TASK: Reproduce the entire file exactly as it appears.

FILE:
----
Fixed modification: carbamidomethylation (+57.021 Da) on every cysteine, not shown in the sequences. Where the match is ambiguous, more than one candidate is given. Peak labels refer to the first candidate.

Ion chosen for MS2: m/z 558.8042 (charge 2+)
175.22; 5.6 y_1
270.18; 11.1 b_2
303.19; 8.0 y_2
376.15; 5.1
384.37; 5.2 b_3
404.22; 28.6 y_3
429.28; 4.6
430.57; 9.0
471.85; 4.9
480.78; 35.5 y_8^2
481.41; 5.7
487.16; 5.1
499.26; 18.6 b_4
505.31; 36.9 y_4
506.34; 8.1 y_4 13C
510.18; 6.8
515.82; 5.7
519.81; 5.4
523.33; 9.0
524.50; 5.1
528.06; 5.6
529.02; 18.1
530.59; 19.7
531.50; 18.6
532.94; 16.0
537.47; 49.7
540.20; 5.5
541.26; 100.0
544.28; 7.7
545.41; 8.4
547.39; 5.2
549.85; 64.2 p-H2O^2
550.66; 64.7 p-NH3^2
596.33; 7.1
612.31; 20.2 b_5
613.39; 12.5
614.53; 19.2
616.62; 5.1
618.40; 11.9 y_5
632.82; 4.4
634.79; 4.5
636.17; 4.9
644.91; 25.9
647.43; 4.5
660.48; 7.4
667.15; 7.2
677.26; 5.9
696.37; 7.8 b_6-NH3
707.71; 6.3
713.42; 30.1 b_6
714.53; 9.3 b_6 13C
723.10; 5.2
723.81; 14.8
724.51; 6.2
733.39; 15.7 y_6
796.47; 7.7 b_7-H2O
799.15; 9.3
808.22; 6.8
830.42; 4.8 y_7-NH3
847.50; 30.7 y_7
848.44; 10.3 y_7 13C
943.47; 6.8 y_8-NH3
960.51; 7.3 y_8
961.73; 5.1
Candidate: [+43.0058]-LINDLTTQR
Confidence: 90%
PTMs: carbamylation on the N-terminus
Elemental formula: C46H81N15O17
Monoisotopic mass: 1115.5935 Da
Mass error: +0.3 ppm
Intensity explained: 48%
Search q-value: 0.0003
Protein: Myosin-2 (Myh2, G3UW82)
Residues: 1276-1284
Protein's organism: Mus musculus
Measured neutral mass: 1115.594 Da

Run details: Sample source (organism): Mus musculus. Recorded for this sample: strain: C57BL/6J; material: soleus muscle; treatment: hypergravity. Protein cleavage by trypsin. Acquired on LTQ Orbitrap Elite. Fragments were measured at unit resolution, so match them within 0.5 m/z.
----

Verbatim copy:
Fixed modification: carbamidomethylation (+57.021 Da) on every cysteine, not shown in the sequences. Where the match is ambiguous, more than one candidate is given. Peak labels refer to the first candidate.

Ion chosen for MS2: m/z 558.8042 (charge 2+)
175.22; 5.6 y_1
270.18; 11.1 b_2
303.19; 8.0 y_2
376.15; 5.1
384.37; 5.2 b_3
404.22; 28.6 y_3
429.28; 4.6
430.57; 9.0
471.85; 4.9
480.78; 35.5 y_8^2
481.41; 5.7
487.16; 5.1
499.26; 18.6 b_4
505.31; 36.9 y_4
506.34; 8.1 y_4 13C
510.18; 6.8
515.82; 5.7
519.81; 5.4
523.33; 9.0
524.50; 5.1
528.06; 5.6
529.02; 18.1
530.59; 19.7
531.50; 18.6
532.94; 16.0
537.47; 49.7
540.20; 5.5
541.26; 100.0
544.28; 7.7
545.41; 8.4
547.39; 5.2
549.85; 64.2 p-H2O^2
550.66; 64.7 p-NH3^2
596.33; 7.1
612.31; 20.2 b_5
613.39; 12.5
614.53; 19.2
616.62; 5.1
618.40; 11.9 y_5
632.82; 4.4
634.79; 4.5
636.17; 4.9
644.91; 25.9
647.43; 4.5
660.48; 7.4
667.15; 7.2
677.26; 5.9
696.37; 7.8 b_6-NH3
707.71; 6.3
713.42; 30.1 b_6
714.53; 9.3 b_6 13C
723.10; 5.2
723.81; 14.8
724.51; 6.2
733.39; 15.7 y_6
796.47; 7.7 b_7-H2O
799.15; 9.3
808.22; 6.8
830.42; 4.8 y_7-NH3
847.50; 30.7 y_7
848.44; 10.3 y_7 13C
943.47; 6.8 y_8-NH3
960.51; 7.3 y_8
961.73; 5.1
Candidate: [+43.0058]-LINDLTTQR
Confidence: 90%
PTMs: carbamylation on the N-terminus
Elemental formula: C46H81N15O17
Monoisotopic mass: 1115.5935 Da
Mass error: +0.3 ppm
Intensity explained: 48%
Search q-value: 0.0003
Protein: Myosin-2 (Myh2, G3UW82)
Residues: 1276-1284
Protein's organism: Mus musculus
Measured neutral mass: 1115.594 Da

Run details: Sample source (organism): Mus musculus. Recorded for this sample: strain: C57BL/6J; material: soleus muscle; treatment: hypergravity. Protein cleavage by trypsin. Acquired on LTQ Orbitrap Elite. Fragments were measured at unit resolution, so match them within 0.5 m/z.